In Long Semadoh, see a world in a grain of rice

With Langit Collective, farm-to-table is no mere fashionable dining concept — it is a movement that empowers one of the world’s most remote farming communities. Travel with Langit to beautiful Long Semadoh for a taste of not only some of the world’s most amazing rice, but also the culture behind every bite. 


Aunty Ribed stands in front of her vegetable patch at her home in Long Semadoh, Sarawak.

Only half an hour in, and my back is screaming. 

Wiping away the sweat dribbling down my face, I cast an admiring glance at Aunty Ribed’s fast, steady movements. She has been working at the rice field since dawn, yet she’s barely breaking a sweat. And she’s 20 years my senior.

Ruefully, I return my attention to the bunch of seedlings in my hands, only to lose balance and fall backwards into the quicksand-like mud — for the third time. My clothes (as well as my face) are completely soiled. I know I am a comical sight, but I am reluctant to get up. Wrapped in the cooling thick mud, surrounded by sweeping paddy fields and the most amazing mountain views, this feels like a mud spa, only a million times nicer. 

Maybe being a rice farmer isn’t my life calling. But for a spell, it sure is fun.


Hapless visitors like myself can now try their hand at rice farming thanks to Langit Collective, a social enterprise that partners with communities in Long Semadoh to offer an experiential tour and homestay.

Never heard of Long Semadoh? You’re not alone. The forest-covered East Malaysian state of Sarawak is full of unexplored raw gems and Long Semadoh valley is unknown even to seasoned travellers like myself.

Snaking across the Lawas Highlands at 3,000ft above sea level, Long Semadoh valley is a strip of seven quaint villages populated predominantly by Lun Bawang, an indigenous tribe of hunter-gatherers turned agrarians. Nourished by crisp mountain air, pristine streams and a temperate climate, Long Semadoh is home to some of the world’s best produce, notably heirloom rice varietals unique to this region.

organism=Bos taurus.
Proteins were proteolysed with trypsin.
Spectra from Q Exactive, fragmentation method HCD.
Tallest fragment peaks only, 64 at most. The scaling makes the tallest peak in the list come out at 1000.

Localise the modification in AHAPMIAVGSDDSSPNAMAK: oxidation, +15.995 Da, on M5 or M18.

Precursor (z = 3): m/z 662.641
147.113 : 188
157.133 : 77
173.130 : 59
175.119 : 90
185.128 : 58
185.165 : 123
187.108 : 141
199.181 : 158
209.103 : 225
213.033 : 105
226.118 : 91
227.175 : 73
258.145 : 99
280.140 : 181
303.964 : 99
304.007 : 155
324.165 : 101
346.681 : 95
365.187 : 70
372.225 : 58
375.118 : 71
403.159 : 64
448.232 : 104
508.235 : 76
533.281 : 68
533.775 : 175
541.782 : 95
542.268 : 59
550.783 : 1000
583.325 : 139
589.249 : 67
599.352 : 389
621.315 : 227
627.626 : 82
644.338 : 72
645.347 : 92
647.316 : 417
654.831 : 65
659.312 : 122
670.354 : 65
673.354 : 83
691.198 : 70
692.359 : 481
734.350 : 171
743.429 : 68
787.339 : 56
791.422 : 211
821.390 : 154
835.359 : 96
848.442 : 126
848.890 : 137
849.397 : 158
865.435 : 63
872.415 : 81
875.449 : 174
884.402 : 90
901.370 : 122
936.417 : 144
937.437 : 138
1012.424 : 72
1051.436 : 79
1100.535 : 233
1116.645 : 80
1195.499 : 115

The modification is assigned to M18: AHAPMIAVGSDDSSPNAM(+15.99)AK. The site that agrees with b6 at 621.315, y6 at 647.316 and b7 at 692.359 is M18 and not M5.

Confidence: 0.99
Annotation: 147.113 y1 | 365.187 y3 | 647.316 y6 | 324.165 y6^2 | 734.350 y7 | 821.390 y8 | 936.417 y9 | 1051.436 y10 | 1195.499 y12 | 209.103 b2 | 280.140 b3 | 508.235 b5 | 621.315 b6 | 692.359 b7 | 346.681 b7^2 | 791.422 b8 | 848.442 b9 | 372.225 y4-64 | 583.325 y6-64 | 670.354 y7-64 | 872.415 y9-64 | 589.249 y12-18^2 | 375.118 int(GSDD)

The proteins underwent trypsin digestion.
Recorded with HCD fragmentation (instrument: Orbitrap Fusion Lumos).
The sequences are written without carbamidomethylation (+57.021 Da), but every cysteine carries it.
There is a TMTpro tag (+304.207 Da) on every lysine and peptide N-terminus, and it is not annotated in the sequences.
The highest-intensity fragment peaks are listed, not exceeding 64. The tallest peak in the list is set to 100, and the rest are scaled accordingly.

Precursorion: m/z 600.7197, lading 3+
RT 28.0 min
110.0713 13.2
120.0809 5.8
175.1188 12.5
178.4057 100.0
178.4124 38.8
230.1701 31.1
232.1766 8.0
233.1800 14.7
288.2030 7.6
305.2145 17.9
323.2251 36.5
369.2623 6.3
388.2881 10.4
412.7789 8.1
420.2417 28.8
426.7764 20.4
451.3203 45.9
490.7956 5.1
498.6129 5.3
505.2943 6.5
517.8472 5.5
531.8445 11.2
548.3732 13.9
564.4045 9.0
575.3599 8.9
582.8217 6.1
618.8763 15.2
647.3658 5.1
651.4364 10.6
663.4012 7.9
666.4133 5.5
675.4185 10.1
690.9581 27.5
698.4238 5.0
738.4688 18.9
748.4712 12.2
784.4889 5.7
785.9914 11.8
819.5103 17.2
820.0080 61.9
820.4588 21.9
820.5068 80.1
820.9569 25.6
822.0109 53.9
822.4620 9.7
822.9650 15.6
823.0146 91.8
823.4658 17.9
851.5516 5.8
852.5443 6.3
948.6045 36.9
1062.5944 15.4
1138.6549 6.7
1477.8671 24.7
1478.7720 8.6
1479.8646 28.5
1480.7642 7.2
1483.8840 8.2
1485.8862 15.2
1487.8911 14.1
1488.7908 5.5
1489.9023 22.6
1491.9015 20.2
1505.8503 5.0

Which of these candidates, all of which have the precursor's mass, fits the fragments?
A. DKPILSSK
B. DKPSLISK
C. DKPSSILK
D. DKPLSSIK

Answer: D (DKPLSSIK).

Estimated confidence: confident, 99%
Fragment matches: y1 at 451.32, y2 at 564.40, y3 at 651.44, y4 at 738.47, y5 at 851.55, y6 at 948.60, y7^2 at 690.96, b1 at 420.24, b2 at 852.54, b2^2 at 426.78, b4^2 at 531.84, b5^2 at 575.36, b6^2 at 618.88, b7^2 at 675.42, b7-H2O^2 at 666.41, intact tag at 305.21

“I was told that some of the herbs that grow wild here are much sought after by top chefs in Kuala Lumpur. That's why I said to my siblings in the city, ‘balik kampung’ (going home). The land here is fertile and bountiful.”

Aunty Ribed Rice farmer and Langit Collective homestay host

While ideal for agriculture and country life, Long Semadoh’s remoteness leaves the community disadvantaged in other ways. Out of seven villages in the valley, only three have electricity. The main form of communication is walkie-talkie because phone connectivity is spotty. Internet is practically non-existent.

Getting to Long Semadoh from Kuala Lumpur involves two plane rides and a bumpy four-hour 4WD drive up a landslide-prone logging trail that once prompted a visitor to ask: “Is it a road or buffalo trail?”


Buffalo being fed by guests in an abandoned field at dusk.

Langit’s story began when Lilian Chen, Chan Zi Xiang, Melisa Lim and Chia Yong Ling — a chiropractor, actuary, media producer and designer respectively — were building gravity-fed water systems in rural Sarawak. They got to know the folks of Long Semadoh — as well as their amazing rice.

“With its bold earthy flavours and distinctive bite, it was the best rice we’d eaten in our lives!” exclaims Lilian. “When we told them we couldn’t finish all that rice, they said, ‘Never mind, we will feed it to our chickens and dogs.’ 

“We were horrified! Digging deeper, we realised the farmers couldn’t convert their excess rice into income because of their remote location.”